The next function, animate, takes care of crossfading the two containers by overlapping them, fading out the old one, fading in the new one and removing the old container. In this example, I’m using the Web Animations API to create the fade animation, but of course you can use any technique or library you’d like.

function animate(oldContent, newContent) { = 'absolute';

  var fadeOut = oldContent.animate({
    opacity: [1, 0]
  }, 1000);

  var fadeIn = newContent.animate({
    opacity: [0, 1]
  }, 1000);

  fadeIn.onfinish = function() {

The final code is available on GitHub.

And those are the basics of transitioning web pages!

Caveats And Limitations

The little example we’ve just created is far from perfect. In fact, we still haven’t taken into account a few things:

  • Make sure we affect the correct links.
    Before changing the behavior of a link, we should add a check to make sure it should be changed. For example, we should ignore all links with target="_blank" (which opens the page in a new tab), all links to external domains, and some other special cases, like Control/Command + click (which also opens the page in a new tab).
  • Update elements outside of the main content container.
    Currently, when the page changes, all elements outside of the cc container remain the same. However, some of these elements would need to be changed (which could now only be done manually), including the title of the document, the menu element with the active class, and potentially many others depending on the website.
  • Manage the lifecycle of JavaScript.
    Our page now behaves like an SPA, in which the browser does not change pages itself. So, we need to manually take care of the JavaScript lifecycle — for example, binding and unbinding certain events, reevaluating plugins, and including polyfills and third-party code.

Browser Support

The only requirement for this mode of navigation we’re implementing is the pushState API, which is available in all modern browsers. This technique works fully as a progressive enhancement. The pages are still served and accessible in the usual way, and the website will continue to work normally when JavaScript is disabled.

If you are using an SPA framework, consider using PJAX navigation instead, just to keep navigation fast. In doing so, you gain legacy support and create a more SEO-friendly website.

Going Even Further

We can continue to push the limit of this technique by optimizing certain aspects of it. The next few tricks will speed up navigation, significantly enhancing the user’s experience.

Using A Cache

By slightly changing our loadPage function, we can add a simple cache, which makes sure that pages that have already been visited aren’t reloaded.

var cache = {};
function loadPage(url) {
  if (cache[url]) {
    return new Promise(function(resolve) {

  return fetch(url, {
    method: 'GET'
  }).then(function(response) {
    cache[url] = response.text();
    return cache[url];

As you may have guessed, we can use a more permanent cache with the Cache API or another client-side persistent-storage cache (like IndexedDB).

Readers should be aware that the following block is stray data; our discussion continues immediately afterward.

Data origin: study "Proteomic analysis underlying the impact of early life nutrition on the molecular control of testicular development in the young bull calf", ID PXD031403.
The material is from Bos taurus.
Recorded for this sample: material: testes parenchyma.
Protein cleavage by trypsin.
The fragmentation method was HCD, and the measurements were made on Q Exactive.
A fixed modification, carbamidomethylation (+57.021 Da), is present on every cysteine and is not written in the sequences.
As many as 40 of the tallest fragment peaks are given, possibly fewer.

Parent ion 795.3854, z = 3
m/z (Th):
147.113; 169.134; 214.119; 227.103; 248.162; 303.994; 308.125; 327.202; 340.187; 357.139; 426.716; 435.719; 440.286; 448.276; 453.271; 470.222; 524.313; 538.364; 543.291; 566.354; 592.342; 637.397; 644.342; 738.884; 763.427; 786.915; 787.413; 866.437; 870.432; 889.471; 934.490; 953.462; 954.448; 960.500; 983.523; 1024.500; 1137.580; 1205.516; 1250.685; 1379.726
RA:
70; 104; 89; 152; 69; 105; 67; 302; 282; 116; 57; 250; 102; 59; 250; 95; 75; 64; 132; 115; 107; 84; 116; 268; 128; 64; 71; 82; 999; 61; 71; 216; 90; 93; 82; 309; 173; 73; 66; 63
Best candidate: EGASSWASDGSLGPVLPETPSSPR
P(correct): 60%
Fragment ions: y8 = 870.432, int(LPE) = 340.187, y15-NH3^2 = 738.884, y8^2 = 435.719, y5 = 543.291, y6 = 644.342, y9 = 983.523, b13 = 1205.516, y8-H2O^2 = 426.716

Animating Out The Current Page

Our crossfade effect requires that the next page be loaded and ready before the transition completes. With another effect, we might want to start animating out the old page as soon as the user clicks the link, which would give the user immediate feedback, a great aid to perceived performance.

By using promises, handling this kind of situation becomes very easy. The .all method creates a new promise that gets resolved as soon as all promises included as arguments are resolved.

// As soon as animateOut() and loadPage() are resolved…
Promise.all[animateOut(), loadPage(url)]
  .then(function(values) {

Prefetching The Next Page

Using just PJAX navigation, page changes are usually almost twice as fast as default navigation, because the browser does not have to parse and evaluate any scripts or styles on the new page.

However, we can go even further by starting to preload the next page when the user hovers over or starts touching the link.

As you can see, there are usually 200 to 300 milliseconds of delay in the user’s hovering and clicking. This is dead time and is usually enough to load the next page.

That being said, prefetch wisely because it can easily become a bottleneck. For example, if you have a long list of links and the user is scrolling through it, this technique will prefetch all of the pages because the links are passing under the mouse.

Another factor we could detect and take into account in deciding whether to prefetch is the user’s connection speed. (Maybe this will be made possible in future with the Network Information API.)

Partial Output

In our loadPage function, we are fetching the entire HTML document, but we actually just need the cc container. If we are using a server-side language, we can detect whether the request is coming from a particular custom AJAX call and, if so, output just the container it needs. By using the Headers API, we can send a custom HTTP header in our fetch request.

function loadPage(url) {
  var myHeaders = new Headers();
  myHeaders.append('x-pjax', 'yes');

  return fetch(url, {
    method: 'GET',
    headers: myHeaders,
  }).then(function(response) {
    return response.text();

Then, on the server side (using PHP in this case), we can detect whether our custom header exists before outputting only the required container:

if (isset($_SERVER['HTTP_X_PJAX'])) {
  // Output just the container

This will reduce the size of the HTTP message and also reduce the server-side load.

Wrapping Up

After implementing this technique in a couple of projects, I realized that a reusable library would be immensely helpful. It would save me time in implementing it on each occasion, freeing me to focus on the transition effects themselves.

Thus was born Barba.js, a tiny library (4 KB minified and gZip’d) that abstracts away all of this complexity and provides a nice, clean and simple API for developers to use. It also accounts for views and comes with reusable transitions, caching, prefetching and events. It is open source and available on GitHub.


We’ve seen now how to create a crossfade effect and the pros and cons of using PJAX navigation to effectively transform our website into an SPA. Apart from the benefit of the transition itself, we’ve also seen how to implement simple caching and prefetching mechanisms to speed up the loading of new pages.

This entire article is based on my personal experience and what I’ve learned from implementing page transitions in projects that I’ve worked on. If you have any questions, do not hesitate to leave a comment or reach out to me on Twitter — my info is below!

Further Reading

Smashing Editorial (rb, ml, al, il, mrn)